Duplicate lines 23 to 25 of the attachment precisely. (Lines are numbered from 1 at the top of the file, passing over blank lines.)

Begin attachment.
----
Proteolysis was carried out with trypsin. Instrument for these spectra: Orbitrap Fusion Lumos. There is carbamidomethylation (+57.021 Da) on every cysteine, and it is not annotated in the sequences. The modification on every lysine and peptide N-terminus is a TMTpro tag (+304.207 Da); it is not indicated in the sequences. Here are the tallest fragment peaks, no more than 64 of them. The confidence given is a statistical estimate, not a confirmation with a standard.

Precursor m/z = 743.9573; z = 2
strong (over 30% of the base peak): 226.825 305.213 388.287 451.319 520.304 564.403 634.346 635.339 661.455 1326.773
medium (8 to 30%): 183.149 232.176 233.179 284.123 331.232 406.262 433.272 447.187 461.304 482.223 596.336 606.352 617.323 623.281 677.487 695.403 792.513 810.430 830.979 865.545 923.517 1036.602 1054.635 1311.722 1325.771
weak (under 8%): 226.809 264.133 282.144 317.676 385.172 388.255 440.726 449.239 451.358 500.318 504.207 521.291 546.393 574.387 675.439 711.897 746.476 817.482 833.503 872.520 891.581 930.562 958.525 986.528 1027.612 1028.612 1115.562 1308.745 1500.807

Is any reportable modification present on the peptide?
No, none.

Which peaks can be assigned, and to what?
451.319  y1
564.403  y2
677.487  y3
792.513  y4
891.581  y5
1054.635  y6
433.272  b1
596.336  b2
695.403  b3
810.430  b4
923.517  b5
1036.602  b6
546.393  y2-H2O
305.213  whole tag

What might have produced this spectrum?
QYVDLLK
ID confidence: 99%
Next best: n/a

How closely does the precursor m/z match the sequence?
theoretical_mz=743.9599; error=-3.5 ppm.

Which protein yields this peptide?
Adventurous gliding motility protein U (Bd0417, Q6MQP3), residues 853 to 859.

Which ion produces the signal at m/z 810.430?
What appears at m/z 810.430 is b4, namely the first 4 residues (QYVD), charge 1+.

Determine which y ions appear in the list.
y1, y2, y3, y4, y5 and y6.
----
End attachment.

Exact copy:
What might have produced this spectrum?
QYVDLLK
ID confidence: 99%